In its rough outlines, Expedia begot Trip.com Group while Kayak and ITA Software begot Google Travel. Get ready for a flurry of clones in fintech, superapps, and subscription services in travel. In fact, it's already happening.
Dennis' Online Travel Briefing
Editor’s Note: Every Wednesday, Executive Editor and online travel rockstar Dennis Schaal will bring readers exclusive reporting and insight into the business of online travel and digital booking, and how this sector has an impact across the travel industry.
Online Travel This Week
In online travel, if you build it, and it has a semblance of success, there will be legions of imitators. So get ready for a flurry of copycats in fintech, superapps, and subscriptions, with the troika being among the most significant trends in online travel.
Booking Holdings’ establishment of an independent fintech unit within its assortment of brands is only the latest foray among travel or travel-related companies into the financial services sphere. Of course, Booking has been developing its own payments platform, which is attracting a ever-larger portion of its overall bookings, for the past five years or so.
While piling up red ink, Indonesia’s Traveloka expanded its fintech services during the pandemic when travel was impossible.
The big superapps in Southeast Asia, including Grab and Gojek, offer fintech services, as does AirAsia Digital, which is acquiring Gojek’s Thailand operations. AirAsia is betting big on financial services although its Big Pay division isn’t close to being profitable yet.
Superapps, which are consolidating, will produce imitators galore because of their huge valuations. Grab is in the process of merging with an Altimeter Capital special-purpose acquisition company at something around a $40 billion valuation, and Gojek merged with Tokopedia to form GoTo Group, with plans for a multibillion dollar valuation and a dual listing in New York and Jakarta, Indonesia later this year.
Given the complexities of financial services, both within the travel industry and beyond, and the broken nature of it, fintech seems ripe for disruption, and superapps are trending, although it remains to be seen if and how they would be adopted in the West.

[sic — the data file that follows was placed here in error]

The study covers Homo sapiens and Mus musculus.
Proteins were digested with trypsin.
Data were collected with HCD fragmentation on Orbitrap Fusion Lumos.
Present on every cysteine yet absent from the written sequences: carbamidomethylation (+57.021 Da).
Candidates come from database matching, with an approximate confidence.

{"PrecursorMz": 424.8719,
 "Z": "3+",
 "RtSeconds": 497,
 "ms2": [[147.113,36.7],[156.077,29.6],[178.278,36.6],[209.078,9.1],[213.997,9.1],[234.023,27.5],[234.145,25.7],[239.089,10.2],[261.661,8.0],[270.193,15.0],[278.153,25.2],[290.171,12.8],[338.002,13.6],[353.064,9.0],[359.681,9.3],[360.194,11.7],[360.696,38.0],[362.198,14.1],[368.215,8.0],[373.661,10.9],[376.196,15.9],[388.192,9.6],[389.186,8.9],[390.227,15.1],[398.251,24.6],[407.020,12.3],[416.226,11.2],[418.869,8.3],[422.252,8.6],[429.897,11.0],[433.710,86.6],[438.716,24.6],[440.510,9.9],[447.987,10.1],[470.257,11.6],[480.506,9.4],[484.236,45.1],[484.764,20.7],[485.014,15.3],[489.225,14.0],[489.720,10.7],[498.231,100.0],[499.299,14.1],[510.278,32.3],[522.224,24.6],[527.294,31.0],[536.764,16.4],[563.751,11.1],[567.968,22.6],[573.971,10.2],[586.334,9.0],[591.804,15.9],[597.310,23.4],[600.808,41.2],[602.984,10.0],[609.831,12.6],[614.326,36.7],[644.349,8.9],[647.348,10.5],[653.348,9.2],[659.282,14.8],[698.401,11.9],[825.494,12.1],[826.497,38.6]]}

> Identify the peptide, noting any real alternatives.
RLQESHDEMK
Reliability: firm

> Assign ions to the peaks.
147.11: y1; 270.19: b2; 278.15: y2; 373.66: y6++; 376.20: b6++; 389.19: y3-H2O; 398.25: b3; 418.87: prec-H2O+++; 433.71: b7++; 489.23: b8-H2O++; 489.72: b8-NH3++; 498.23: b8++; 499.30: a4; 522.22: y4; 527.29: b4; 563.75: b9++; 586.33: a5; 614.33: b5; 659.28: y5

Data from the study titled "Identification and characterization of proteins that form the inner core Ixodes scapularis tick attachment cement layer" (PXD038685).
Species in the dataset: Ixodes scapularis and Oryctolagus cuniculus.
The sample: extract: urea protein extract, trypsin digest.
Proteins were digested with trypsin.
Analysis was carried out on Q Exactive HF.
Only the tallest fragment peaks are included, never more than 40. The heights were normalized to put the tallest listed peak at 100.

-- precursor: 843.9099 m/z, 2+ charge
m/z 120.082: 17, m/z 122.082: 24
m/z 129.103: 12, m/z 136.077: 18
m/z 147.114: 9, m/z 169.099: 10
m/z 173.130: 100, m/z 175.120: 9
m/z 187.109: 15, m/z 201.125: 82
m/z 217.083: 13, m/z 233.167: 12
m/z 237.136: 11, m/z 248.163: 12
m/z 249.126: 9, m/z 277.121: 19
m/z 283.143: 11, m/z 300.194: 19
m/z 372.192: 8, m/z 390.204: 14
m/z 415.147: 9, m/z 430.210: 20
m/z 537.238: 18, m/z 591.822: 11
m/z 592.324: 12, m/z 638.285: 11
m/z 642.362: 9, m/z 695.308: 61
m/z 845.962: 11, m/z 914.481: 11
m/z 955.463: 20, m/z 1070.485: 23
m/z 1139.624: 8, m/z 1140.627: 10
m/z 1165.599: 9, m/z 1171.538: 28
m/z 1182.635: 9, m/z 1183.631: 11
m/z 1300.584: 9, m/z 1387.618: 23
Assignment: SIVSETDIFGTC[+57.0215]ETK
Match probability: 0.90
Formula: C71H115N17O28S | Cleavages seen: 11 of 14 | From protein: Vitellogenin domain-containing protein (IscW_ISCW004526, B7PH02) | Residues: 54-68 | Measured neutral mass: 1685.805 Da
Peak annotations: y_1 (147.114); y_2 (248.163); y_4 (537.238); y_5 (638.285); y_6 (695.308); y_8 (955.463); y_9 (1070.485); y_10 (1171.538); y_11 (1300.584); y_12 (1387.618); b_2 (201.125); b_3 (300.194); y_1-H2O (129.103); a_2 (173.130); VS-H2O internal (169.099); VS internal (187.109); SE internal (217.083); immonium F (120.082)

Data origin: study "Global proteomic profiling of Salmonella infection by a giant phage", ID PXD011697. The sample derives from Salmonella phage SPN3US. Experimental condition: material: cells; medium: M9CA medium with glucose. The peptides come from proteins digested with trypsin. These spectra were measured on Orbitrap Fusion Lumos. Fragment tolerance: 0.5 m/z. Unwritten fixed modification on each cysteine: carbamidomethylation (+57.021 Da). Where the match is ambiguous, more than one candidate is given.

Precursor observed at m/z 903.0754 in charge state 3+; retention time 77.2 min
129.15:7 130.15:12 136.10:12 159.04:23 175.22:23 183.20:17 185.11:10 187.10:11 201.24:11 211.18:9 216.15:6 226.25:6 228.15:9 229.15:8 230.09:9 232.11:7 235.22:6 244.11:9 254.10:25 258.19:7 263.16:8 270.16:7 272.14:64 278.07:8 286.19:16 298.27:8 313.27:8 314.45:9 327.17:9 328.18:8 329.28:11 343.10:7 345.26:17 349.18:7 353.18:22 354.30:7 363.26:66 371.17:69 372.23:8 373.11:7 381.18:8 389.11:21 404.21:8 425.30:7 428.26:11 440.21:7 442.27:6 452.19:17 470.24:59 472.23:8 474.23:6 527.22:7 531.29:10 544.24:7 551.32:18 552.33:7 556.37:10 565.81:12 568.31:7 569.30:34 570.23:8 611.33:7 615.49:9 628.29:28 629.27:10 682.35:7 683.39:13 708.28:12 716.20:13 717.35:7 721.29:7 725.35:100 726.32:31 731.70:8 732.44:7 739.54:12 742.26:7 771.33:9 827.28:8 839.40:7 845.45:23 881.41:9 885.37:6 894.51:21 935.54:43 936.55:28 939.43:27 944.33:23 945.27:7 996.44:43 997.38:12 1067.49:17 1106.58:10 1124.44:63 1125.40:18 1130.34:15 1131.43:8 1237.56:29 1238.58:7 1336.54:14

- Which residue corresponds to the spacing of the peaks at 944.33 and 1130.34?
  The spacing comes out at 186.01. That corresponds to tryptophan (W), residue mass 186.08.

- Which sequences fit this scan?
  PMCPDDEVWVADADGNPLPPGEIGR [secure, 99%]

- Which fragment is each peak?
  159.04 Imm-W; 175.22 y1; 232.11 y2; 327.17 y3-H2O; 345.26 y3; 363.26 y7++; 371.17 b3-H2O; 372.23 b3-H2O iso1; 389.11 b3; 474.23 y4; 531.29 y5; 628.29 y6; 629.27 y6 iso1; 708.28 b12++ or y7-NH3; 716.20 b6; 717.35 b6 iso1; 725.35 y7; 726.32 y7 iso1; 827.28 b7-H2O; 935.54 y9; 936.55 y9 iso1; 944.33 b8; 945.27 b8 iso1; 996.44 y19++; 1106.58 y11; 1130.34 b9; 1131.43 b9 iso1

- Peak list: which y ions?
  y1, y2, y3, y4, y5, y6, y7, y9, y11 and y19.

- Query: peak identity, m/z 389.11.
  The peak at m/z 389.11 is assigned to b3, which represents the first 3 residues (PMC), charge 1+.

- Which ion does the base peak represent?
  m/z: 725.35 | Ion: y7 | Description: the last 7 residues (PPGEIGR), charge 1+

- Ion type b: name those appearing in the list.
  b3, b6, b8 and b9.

Google, including Google Maps, is trending toward superapp status and seems capable of creating a superapp, although Google protests that this is not its goal. Unlike in Asia, where many people access the Web exclusively from the mobile devices, it remains to be seen if Westerners, who weren’t mobile natives, are amenable to booking everything from a single app on their phones.
Subscription services, from Tripadvisor Plus to eDreams Prime, not to mention Amazon Prime, seem to be having a moment, but their level of success or failure in the travel industry is a work in progress. Luxury subscription service Inspirato is in the process of merging with a public Thayer Ventures special purpose acquisition company at a more than $1 billion valuation.
We’ve seen over and over again ad infinitum in the travel industry — and in business generally — that success spurs the creation of look-alike and cloned companies. China’s Trip.com Group in its early days copied Expedia, Google Hotels took inspiration from Kayak, which cloned earlier metasearch companies, and so on.
So get ready for the startup frenzy in fintech, superapps, and subscriptions. The process is already well under way.
Airbnb Expands Neighborhood Support Line
Trying to get a better handle on the party house issue, Airbnb has steadily expanded the range of its support line for impacted neighbors. A particular emphasis has been to introduce the service in Spanish. In addition to North America, Europe and Asia-Pacific, neighbors can now access the support line in Spanish in the majority of Latin America, as well as the U.S., Puerto Rico, Mexico, and Spain.
Sonder’s Blank Check Merger On Track
Quasi hotel-company Sonder appears to be on course with its proposed blank check company merger with Gores Metropoulos II. Sonder reported that revenue per available room of $77 in the first quarter — about 64 percent of the same of the same period in pre-pandemic 2019. Sonder projects it will add some 6,000 units in 2021, roughly doubling its portfolio. Skift
South Korea’s Yanolja to Take Softbank Funding
Another online travel company, this time it’s South Korea online travel agency, Yanolja, agreed to take funding from the Saudi government-backed SoftBank Vision Fund. Yanolja is taking $800 million from SoftBank for a 10 percent stake. Oyo, GetYourGuide, Grab and Uber are among travel companies indirectly funded by the Saudi government, which assassinated Washington Post journalist Jamal Khashoggi in 2018. Skift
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